Western Australians want marriage equality without a costly plebiscite

A new Galaxy poll shows that almost 60% of Western Australians want marriage equality to be a reality.

The poll which was commissioned by The Sunday Times asked respondents how they would vote if a plebiscite was held today and 59% said they would be in favour of same-sex couples being allowed to marry.

Thirty three percent of people were opposed and 9% described themselves as uncommitted.

Regardless of whether people supported the Liberal or Labor party, changing the laws had the higher level of support. Forty nine per cent of Coalition voters supported marriage equality, 41% were against and 10% undecided.

Labor voters overwhelmingly supported same-sex marriage with 71% voicing support for change and only 22% opposed and 7% uncommitted.

Second poll shows Western Australians don’t support the plebiscite

A second poll, conducted by the Equality campaign, shows that Western Australians overwhelmingly do not support the plebiscite proposal put forward by the Turnbull government.

ReachTel conducted a poll on July 20th and asked people the following question.

“The Government has estimated that a plebiscite will cost the Australian taxpayer $170 million. Do you think this is a good use of public funds?”

Almost 70% of people said the plebiscite was a waste of tax payers funds. Both Labor voters (73.8 per cent) and Liberal voters (68.1 per cent) were against a plebiscite.

Speaking to OUTinPerth Tiernan Brady from the Equality campaign said it was clear that the proposal to hold a plebiscite was a bad idea.

“This poll tells us what supporters of marriage equality already know. A plebiscite is a bad idea that people don’t support.

“When people think about how much its going to cost they realise it’s a ridiculous waste of money.”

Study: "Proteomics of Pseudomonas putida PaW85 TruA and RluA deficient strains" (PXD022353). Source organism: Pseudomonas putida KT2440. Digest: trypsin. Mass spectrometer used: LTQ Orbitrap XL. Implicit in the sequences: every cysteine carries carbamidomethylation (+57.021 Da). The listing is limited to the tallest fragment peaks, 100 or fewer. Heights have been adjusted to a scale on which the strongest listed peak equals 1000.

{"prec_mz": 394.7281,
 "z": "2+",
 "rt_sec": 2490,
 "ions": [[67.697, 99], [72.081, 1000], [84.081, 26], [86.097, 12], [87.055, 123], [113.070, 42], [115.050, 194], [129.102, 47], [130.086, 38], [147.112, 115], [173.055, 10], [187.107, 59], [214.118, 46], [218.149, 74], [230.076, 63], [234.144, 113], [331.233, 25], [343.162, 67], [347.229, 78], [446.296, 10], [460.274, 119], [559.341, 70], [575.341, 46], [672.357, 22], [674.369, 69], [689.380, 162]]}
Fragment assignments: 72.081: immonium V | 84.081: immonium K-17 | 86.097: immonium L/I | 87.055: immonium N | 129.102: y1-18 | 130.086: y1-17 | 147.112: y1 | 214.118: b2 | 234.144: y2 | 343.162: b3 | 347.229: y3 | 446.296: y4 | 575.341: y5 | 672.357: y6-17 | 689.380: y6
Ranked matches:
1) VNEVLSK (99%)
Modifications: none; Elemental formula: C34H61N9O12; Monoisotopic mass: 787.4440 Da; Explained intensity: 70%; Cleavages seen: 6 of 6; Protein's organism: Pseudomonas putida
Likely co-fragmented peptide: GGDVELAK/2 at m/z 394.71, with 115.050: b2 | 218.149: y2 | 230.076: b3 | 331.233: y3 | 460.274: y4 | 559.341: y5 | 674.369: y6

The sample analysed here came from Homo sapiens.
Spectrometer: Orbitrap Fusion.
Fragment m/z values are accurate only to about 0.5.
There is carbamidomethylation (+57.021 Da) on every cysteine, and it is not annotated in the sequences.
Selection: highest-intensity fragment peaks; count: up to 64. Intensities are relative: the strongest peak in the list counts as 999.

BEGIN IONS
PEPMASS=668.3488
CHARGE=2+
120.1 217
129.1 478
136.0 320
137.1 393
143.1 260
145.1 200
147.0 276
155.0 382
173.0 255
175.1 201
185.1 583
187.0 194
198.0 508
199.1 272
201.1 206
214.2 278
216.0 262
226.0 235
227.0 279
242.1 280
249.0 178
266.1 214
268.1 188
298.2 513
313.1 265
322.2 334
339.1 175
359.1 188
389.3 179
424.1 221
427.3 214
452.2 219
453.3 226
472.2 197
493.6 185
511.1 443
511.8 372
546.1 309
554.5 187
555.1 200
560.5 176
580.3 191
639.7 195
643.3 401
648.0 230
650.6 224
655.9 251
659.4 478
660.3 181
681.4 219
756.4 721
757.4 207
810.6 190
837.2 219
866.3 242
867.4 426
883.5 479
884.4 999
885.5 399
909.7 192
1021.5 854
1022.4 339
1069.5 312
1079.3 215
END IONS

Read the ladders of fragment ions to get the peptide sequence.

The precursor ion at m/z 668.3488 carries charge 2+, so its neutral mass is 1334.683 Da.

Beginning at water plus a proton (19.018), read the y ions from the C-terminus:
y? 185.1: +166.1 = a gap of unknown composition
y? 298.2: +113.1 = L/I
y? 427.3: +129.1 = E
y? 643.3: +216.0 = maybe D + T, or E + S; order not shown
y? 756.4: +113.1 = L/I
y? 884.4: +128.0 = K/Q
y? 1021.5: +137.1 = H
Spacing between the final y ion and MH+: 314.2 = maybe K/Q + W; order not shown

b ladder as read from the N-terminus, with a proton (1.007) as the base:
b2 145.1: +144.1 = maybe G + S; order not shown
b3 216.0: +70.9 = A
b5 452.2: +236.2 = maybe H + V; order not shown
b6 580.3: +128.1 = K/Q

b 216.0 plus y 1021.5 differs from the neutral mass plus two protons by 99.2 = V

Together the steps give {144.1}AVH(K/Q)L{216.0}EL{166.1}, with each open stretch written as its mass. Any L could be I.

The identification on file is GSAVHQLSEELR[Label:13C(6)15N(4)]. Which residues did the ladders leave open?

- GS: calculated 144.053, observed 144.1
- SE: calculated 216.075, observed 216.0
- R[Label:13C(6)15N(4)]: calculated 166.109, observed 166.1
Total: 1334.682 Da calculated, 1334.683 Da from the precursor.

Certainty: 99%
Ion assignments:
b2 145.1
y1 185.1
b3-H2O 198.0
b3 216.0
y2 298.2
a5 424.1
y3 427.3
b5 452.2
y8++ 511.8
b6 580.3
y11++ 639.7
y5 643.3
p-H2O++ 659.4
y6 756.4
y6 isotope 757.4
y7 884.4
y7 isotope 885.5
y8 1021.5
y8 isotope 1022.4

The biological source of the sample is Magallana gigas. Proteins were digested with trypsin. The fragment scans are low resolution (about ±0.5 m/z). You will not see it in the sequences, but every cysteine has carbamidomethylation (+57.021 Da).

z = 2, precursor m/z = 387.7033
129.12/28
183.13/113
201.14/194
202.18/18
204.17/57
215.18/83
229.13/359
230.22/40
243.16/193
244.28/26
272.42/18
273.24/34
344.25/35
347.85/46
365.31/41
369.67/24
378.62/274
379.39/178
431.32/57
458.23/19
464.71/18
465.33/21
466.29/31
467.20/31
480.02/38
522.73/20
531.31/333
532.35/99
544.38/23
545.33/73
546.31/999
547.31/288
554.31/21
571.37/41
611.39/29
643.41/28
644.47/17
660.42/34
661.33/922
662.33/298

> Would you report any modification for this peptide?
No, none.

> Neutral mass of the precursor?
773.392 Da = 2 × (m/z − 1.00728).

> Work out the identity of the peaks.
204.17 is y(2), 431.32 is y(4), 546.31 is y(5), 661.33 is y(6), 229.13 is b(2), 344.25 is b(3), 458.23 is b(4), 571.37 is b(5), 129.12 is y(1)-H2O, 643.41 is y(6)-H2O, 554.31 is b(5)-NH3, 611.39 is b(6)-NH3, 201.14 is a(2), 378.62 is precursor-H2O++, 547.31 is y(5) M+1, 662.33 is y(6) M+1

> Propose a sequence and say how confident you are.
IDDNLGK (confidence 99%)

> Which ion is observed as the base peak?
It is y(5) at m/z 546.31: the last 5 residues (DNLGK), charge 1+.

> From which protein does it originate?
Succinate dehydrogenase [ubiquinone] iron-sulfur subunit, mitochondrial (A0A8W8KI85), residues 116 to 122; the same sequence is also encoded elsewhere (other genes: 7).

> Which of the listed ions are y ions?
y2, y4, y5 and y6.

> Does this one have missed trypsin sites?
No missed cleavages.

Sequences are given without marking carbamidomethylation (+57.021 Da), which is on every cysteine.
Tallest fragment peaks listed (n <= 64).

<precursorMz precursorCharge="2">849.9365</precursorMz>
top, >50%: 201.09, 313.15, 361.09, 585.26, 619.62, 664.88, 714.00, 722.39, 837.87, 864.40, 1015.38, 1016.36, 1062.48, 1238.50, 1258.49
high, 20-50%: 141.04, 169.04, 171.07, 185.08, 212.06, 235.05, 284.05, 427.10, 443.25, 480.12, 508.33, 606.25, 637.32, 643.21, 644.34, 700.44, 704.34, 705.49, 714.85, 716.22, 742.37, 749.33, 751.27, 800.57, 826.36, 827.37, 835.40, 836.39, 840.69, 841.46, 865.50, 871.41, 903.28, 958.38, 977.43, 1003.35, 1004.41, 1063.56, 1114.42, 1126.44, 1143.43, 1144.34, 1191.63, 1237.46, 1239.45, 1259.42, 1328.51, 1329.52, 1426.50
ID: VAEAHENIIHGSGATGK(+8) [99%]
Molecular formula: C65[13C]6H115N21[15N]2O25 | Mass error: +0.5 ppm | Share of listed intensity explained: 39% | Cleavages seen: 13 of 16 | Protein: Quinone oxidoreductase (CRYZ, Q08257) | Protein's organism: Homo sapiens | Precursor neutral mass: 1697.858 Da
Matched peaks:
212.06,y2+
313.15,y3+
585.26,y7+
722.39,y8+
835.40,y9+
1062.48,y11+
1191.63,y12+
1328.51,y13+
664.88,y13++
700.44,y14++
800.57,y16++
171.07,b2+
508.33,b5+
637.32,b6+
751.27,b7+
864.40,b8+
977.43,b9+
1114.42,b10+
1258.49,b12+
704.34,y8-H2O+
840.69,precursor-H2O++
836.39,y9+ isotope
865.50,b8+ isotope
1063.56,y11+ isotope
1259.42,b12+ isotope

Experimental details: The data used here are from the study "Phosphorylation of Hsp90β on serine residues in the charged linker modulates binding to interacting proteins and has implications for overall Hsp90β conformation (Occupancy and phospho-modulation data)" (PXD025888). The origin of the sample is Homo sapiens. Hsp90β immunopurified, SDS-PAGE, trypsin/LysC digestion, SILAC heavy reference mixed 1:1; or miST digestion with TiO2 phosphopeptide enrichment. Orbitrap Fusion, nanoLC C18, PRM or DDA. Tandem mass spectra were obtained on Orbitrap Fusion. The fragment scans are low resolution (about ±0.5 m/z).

“It tells us that a non-binding plebiscite, where MPs and senators are already saying they won’t obey it, is a nonsense.

“So its now an opinion poll that has no bearing on what MPs vote afterwards, it’s going to cost $200 million dollars, at the same time we’ve had ten years of opinion polls that have told us very clearly that Australian people have made there mind up on this issue long ago.”

Brady said the latest polls showed that Liberal and National voters thought the idea was a waste of money and it was time that MPs caught up with the public views.

“The public are past this, they want this done, they want parliament to their job and it doesn’t need a $200 million dollar opinion poll.”

Brady said politicians should realise that that the people are telling them that they’re going the wrong way about doing their business.

“Australia makes it decisions about the dignity, and status, and rights of people, in parliament.

“If you take one group of people and say ‘Actually, your rights have to be decided by public vote’, ‘your rights have to be decided by a higher bar’, ‘you have to meet a higher standard’. Then your telling all of Australia something really terrible about LGBTI people.

“You are saying that they are not automatically deserving of the same rights as you, by the same means as you, that they have to reach a higher barrier. I am firmly of the belief that people don’t think that’s true.”

Brady said it was important to remember that the only people calling for a plebiscite were those opposed to allowing LGBTI people to marry.

“Any pretense now that the plebiscite is a mechanism for making a decision on marriage equality is gone. We can see that now, because our elected members are saying that they won;t vote for it, even if its passed. So this is for nothing.”

Earlier this week the Liberal’s Slade Brockman, who will replace outgoing Western Australian Senator Chris Back, announced he would vote against marriage equality in parliament even if the plebiscite result indicated the people wanted the laws to be changed.

Tiernan Brady said the plebiscite was never anything ore than a stalling tactic.

“The plebiscite was always a stalling tactic. It was designed by people who are against marriage equality as a way tio prevent marriage equality. Whatever for the plebiscite takes, that is true now, and the pubic can see it.”

Marriage Equality likely to be on the agenda when parliament returns

The issue of marriage equality will remain at the forefront of political discussion when parliament returns from it’s winter recess.

Liberal senator Dean Smith is working on a private members bill for marriage equality and is pushing for a free vote on the issue. Senator Smith told The Sunday Times he hopes to present the bill to colleagues before the end of the year.

“People are constantly telling me they want the issue resolved sooner rather than later.

“The cheapest and easiest way is to allow a free vote in the Parliament and then move on to other important issues such as GST reform.” Senator Smith said.

Graeme Watson 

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